One problem a lot of people have with acrylics is that they dry too fast to blend effectively. This can be mitigated to some extent by using various mediums and the Atelier Interactive acrylics can be ‘reactivated’ with their special formula when they are dried so the artist can continue working with them as they would with oil paints, but this can make the paints a bit tacky, and some artists dislike having to use any sort of medium with their paints.
I first heard about Golden Open acrylics a year or so ago. Designed to have a significantly longer drying time than normal acrylics, they looked like they’d be useful for relative beginners (like me) who get frustrated when their nice cloudy sky dries before they can blend it properly, but they seemed quite expensive in comparison to other acrylics, so I never bothered trying them. Recently I noticed Jackson’s had a few introductory sets available, so I decided to add one of them to my order.
Here’s the colour chart for the Modern Introductory set, plus the extra tube of Burnt Sienna I bought (I dislike ‘introductory’ sets that don’t include at least one brown).
When I squeezed some paint out of the tube, I saw they had a thick, buttery texture, similar to oils and other heavy bodied acrylics. Like other good quality acrylics, these can be thinned down and used like watercolours, but they also hold textures left by palette knives or brush strokes. If they’ve been diluted to an inky consistency, their drying time is about the same as that of normal acrylics.
Used straight from the tube or with little dilution, Golden Open acrylics strike a happy balance in terms of drying time; they dry a lot faster than oils, meaning you don’t have to wait too long if you want to work wet-over-dry, but they don’t dry anywhere near as fast as normal acrylics. Regular acrylics tend to be touch dry almost as soon as you put them on canvas (at least in thin layers) and you usually only have a few minutes to blend them, but the Open acrylics took at least 10-20 minutes to dry in thin coats, with thicker applications taking up to an hour. For those who are used to working quickly, in wet-over-dry layers, the Golden Open acrylics might take a bit of getting used to, but there are mediums available to make them dry as fast as normal acrylics if needed.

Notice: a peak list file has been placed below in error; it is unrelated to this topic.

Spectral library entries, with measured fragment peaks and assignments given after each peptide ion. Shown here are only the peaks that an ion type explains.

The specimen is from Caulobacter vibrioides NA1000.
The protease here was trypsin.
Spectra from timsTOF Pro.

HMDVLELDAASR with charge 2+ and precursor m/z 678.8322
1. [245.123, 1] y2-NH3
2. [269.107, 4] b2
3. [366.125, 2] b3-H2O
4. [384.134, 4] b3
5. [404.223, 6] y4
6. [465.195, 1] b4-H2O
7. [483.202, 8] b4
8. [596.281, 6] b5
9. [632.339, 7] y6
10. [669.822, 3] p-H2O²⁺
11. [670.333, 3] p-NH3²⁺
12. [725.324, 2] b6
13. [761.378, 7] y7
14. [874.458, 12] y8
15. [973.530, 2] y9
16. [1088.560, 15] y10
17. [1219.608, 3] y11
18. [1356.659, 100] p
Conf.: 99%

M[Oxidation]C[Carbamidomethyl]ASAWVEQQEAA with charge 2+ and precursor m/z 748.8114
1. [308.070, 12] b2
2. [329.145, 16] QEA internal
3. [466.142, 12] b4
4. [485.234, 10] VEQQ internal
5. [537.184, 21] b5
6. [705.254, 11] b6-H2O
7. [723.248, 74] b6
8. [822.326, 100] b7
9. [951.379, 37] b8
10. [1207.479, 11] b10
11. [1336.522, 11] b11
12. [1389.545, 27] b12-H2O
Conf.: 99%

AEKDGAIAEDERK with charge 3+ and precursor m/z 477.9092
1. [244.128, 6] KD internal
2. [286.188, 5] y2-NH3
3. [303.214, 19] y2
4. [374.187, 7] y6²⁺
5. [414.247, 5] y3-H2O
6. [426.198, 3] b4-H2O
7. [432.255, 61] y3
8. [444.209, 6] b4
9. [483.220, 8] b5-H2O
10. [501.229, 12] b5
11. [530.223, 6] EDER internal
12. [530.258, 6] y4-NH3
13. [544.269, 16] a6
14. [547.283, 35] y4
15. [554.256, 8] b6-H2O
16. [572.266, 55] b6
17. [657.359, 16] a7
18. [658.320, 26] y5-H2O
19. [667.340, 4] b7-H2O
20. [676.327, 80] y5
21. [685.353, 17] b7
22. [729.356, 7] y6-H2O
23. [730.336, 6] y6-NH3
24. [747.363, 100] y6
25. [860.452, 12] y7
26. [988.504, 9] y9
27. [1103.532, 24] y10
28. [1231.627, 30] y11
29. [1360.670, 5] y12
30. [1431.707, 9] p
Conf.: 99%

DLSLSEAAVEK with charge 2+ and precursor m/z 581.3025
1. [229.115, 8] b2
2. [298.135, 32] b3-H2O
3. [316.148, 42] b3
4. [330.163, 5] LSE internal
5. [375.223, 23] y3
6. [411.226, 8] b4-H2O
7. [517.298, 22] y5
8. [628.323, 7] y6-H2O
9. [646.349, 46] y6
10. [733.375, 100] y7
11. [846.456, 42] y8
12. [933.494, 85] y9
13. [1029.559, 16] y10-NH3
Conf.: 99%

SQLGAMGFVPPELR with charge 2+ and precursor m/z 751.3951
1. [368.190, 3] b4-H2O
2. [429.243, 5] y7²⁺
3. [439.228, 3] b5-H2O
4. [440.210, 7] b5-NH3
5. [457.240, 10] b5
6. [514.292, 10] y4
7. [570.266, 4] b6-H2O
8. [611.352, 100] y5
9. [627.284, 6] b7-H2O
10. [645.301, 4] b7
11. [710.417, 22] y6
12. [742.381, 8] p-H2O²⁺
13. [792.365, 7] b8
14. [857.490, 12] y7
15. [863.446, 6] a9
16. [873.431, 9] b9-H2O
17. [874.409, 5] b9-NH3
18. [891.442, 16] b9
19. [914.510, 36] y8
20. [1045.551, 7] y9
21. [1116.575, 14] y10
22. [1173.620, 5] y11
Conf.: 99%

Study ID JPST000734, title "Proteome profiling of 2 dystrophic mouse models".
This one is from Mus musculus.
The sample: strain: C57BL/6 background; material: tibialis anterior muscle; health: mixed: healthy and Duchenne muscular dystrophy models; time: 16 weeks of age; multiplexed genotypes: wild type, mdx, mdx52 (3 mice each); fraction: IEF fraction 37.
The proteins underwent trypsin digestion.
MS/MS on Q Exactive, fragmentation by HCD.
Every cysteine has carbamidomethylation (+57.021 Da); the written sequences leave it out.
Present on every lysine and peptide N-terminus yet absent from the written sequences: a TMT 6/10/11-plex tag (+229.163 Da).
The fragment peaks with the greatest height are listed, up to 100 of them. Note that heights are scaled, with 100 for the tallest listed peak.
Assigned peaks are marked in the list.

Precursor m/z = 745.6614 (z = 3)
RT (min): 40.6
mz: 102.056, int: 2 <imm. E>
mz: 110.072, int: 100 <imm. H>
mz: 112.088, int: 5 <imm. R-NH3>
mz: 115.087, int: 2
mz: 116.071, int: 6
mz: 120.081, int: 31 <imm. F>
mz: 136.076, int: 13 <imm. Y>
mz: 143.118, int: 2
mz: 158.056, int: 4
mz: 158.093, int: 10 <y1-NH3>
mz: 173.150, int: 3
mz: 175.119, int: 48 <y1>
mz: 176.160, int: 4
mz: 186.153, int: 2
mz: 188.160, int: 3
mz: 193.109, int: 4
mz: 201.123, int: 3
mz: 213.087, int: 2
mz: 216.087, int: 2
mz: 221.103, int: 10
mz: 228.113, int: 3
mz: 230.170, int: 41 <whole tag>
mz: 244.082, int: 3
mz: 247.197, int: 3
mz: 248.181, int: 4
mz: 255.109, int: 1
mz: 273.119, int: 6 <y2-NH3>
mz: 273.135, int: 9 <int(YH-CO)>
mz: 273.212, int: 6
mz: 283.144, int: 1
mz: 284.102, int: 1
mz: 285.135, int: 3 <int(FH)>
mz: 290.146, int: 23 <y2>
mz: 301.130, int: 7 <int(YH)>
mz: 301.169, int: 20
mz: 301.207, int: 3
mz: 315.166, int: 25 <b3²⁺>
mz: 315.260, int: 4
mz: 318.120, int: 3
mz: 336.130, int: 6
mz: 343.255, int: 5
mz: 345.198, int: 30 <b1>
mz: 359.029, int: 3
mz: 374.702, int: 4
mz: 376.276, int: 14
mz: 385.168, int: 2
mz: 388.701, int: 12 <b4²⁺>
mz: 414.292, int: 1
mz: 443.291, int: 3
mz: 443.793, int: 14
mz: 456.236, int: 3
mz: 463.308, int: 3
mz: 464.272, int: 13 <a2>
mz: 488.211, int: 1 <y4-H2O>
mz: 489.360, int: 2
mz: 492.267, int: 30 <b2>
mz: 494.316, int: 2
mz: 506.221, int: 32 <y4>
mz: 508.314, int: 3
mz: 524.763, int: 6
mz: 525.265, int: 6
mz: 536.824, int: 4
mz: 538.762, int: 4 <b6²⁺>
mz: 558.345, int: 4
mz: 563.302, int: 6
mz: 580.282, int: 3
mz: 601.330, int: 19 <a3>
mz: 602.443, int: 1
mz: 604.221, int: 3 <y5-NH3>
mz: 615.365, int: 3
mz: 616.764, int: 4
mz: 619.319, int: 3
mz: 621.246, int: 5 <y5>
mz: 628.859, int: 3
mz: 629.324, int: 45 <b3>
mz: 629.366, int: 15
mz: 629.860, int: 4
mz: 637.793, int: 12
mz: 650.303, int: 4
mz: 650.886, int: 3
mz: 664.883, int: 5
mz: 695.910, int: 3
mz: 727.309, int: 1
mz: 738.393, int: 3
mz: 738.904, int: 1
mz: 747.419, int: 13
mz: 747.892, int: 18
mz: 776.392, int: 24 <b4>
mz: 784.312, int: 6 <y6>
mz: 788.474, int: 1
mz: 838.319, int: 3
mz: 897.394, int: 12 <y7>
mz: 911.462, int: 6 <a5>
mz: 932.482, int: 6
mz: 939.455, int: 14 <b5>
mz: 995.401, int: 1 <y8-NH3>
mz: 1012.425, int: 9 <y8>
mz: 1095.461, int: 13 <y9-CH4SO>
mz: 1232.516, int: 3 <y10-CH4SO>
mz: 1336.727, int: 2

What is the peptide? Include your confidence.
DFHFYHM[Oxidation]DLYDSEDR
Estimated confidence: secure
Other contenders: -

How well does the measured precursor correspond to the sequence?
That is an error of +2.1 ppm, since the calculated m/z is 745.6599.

Here’s a little capsicum sketch I did on a Strathmore acrylic artists trading card.
If you’re an oil painter who wants to experiment with acrylics or you just want your acrylics to give you more time to work with them, Golden Open acrylics are an excellent middle ground. The paints are highly pigmented and have a texture similar to oils, and they will make it much easier to achieve smooth blends than if you’re working with regular acrylics. They are quite pricey compared to other acrylics, but I think most people will find they are worth the extra money.